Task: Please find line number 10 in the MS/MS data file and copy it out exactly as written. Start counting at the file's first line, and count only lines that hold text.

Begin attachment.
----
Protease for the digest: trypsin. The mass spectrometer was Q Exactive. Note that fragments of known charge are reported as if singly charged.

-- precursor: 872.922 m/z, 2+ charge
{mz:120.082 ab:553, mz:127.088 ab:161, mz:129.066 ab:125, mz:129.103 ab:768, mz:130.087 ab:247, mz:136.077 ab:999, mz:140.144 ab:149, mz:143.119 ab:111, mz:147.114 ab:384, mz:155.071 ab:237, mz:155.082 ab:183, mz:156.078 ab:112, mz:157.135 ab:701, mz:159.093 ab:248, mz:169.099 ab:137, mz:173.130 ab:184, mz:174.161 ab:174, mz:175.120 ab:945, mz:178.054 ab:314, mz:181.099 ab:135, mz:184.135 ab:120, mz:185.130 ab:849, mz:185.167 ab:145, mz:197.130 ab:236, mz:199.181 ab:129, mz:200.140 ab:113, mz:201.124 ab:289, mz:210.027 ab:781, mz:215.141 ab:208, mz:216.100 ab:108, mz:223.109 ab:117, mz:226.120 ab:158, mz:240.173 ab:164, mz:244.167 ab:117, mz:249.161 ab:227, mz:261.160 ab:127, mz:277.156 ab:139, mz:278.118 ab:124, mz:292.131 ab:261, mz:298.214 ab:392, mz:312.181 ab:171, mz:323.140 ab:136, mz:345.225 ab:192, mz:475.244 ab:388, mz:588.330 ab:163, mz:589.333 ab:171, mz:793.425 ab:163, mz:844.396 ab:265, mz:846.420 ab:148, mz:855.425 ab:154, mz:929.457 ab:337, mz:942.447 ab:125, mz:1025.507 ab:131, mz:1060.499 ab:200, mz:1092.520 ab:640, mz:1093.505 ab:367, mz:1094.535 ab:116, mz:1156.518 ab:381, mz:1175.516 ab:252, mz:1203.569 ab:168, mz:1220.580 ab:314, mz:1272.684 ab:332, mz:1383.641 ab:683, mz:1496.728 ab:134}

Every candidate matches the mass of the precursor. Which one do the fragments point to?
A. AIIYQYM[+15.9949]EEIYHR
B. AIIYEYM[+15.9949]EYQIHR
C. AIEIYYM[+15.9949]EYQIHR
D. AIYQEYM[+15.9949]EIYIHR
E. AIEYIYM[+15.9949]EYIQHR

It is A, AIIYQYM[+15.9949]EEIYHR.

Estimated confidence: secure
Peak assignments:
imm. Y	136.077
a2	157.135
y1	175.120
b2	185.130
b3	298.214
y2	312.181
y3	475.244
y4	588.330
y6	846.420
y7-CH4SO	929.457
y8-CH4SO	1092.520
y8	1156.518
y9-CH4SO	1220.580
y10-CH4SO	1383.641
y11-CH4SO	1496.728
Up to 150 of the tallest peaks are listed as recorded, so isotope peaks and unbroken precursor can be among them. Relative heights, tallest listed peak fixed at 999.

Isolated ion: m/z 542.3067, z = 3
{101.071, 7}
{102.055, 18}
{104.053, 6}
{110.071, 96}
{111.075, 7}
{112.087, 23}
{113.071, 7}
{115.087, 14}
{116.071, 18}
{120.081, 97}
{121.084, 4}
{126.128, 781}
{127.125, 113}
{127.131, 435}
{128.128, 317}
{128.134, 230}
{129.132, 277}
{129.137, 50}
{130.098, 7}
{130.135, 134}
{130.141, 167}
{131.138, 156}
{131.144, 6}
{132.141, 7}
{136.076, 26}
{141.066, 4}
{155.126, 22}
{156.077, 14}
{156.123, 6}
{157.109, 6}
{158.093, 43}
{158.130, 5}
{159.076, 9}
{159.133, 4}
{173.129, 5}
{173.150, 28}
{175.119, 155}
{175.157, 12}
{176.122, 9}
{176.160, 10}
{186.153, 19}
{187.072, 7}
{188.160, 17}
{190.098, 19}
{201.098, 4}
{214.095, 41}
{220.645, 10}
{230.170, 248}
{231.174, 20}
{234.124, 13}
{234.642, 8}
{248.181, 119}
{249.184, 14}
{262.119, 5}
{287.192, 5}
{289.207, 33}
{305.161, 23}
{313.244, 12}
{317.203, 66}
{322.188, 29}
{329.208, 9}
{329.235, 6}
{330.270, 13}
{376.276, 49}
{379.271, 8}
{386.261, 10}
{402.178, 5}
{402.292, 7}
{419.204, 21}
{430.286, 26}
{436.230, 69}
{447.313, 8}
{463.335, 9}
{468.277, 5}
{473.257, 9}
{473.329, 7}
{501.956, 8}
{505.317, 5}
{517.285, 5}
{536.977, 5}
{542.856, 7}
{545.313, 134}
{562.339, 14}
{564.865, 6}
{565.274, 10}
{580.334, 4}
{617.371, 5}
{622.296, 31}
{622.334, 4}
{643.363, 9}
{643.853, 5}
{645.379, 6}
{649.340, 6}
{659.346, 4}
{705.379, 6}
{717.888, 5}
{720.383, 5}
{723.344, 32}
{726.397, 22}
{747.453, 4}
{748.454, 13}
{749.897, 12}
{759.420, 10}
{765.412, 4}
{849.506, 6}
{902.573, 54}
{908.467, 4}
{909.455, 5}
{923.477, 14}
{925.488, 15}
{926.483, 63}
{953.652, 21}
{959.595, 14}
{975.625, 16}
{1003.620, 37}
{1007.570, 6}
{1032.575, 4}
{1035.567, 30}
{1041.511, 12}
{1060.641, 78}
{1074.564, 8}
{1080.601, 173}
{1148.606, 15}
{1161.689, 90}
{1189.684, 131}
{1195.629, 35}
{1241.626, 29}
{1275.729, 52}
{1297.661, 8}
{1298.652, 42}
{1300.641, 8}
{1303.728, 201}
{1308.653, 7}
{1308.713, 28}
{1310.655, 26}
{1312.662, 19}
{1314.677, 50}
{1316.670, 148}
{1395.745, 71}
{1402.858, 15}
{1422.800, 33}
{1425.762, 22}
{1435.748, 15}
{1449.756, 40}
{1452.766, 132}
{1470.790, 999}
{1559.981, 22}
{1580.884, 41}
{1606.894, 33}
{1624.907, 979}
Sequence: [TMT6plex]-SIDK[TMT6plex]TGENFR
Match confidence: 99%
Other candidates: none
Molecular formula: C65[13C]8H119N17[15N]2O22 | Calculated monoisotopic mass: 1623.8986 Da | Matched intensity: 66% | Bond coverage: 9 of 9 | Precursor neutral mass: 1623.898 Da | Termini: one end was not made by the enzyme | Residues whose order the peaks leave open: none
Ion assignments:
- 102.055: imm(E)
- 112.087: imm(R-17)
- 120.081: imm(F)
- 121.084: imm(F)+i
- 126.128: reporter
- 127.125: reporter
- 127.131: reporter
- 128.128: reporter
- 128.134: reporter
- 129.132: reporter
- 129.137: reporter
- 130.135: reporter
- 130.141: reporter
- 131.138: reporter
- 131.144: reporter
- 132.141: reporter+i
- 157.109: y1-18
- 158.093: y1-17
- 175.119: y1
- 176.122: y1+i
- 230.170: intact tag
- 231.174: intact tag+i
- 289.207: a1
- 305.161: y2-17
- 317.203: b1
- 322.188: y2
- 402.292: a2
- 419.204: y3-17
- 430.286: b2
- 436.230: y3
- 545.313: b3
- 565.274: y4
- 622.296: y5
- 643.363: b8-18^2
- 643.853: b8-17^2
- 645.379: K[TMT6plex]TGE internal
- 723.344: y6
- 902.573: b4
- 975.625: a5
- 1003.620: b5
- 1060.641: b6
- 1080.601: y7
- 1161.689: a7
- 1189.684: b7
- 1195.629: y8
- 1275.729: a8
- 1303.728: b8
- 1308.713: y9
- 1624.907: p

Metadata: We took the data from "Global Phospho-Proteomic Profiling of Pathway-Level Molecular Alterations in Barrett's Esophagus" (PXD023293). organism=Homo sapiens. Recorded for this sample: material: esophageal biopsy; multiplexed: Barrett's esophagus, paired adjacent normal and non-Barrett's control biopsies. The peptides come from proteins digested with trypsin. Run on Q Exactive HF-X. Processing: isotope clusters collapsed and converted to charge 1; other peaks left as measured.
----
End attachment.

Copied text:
It is A, AIIYQYM[+15.9949]EEIYHR.